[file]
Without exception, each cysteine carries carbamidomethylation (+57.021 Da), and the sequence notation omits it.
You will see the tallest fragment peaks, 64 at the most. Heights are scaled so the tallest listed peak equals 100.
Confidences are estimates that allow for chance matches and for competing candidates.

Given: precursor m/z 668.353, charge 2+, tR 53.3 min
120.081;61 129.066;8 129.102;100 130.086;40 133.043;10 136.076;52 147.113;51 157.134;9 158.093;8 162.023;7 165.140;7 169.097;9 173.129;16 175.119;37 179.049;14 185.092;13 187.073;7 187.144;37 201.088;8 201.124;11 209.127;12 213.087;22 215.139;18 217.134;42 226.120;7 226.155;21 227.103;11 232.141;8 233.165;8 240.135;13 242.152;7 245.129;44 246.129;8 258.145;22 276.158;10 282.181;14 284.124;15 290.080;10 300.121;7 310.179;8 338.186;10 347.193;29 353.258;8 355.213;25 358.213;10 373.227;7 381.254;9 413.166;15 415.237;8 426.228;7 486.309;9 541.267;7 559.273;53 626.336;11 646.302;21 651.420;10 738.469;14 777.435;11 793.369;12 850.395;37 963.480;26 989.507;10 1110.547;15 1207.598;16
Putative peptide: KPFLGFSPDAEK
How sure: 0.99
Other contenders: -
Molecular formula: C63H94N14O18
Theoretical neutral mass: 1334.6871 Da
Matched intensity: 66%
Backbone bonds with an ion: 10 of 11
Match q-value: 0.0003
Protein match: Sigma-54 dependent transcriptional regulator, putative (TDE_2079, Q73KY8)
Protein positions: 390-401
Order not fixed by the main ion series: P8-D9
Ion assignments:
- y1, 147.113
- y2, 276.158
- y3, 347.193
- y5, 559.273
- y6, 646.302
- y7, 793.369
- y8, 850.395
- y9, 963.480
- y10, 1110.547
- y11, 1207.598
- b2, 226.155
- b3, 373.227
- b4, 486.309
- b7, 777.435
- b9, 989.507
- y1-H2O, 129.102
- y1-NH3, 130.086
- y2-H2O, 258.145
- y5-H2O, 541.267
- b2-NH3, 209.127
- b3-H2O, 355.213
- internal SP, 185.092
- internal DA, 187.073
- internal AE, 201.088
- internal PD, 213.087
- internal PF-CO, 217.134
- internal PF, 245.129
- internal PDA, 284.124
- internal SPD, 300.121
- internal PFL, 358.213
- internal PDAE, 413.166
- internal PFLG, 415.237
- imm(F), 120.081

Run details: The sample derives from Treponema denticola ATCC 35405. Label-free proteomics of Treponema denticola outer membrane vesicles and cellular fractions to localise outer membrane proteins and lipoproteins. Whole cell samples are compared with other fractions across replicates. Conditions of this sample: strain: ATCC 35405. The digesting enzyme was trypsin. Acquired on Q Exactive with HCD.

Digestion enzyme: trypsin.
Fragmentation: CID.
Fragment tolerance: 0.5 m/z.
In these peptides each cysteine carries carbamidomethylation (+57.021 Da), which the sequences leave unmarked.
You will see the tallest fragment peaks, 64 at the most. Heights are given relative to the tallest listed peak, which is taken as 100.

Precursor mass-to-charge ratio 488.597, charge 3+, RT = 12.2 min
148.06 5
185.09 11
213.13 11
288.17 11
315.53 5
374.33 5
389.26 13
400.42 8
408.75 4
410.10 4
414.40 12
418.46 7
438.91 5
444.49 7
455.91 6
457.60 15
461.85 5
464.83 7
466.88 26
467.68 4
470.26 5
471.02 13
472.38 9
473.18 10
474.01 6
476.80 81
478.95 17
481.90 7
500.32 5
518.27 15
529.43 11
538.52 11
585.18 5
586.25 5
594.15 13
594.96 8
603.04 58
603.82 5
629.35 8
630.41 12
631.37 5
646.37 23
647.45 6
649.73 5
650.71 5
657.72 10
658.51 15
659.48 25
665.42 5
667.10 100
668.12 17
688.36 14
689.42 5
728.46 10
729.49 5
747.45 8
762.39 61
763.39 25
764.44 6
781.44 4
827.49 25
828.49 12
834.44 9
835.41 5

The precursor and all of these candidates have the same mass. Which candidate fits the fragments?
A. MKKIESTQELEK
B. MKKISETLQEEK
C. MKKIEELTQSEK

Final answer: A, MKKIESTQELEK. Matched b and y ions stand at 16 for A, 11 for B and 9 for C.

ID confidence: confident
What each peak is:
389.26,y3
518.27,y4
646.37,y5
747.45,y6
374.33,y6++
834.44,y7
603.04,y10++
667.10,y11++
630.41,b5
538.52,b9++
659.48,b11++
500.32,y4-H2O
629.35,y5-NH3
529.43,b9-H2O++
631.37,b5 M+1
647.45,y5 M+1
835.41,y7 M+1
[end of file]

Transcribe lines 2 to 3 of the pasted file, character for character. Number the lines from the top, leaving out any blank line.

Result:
You will see the tallest fragment peaks, 64 at the most. Heights are scaled so the tallest listed peak equals 100.
Confidences are estimates that allow for chance matches and for competing candidates.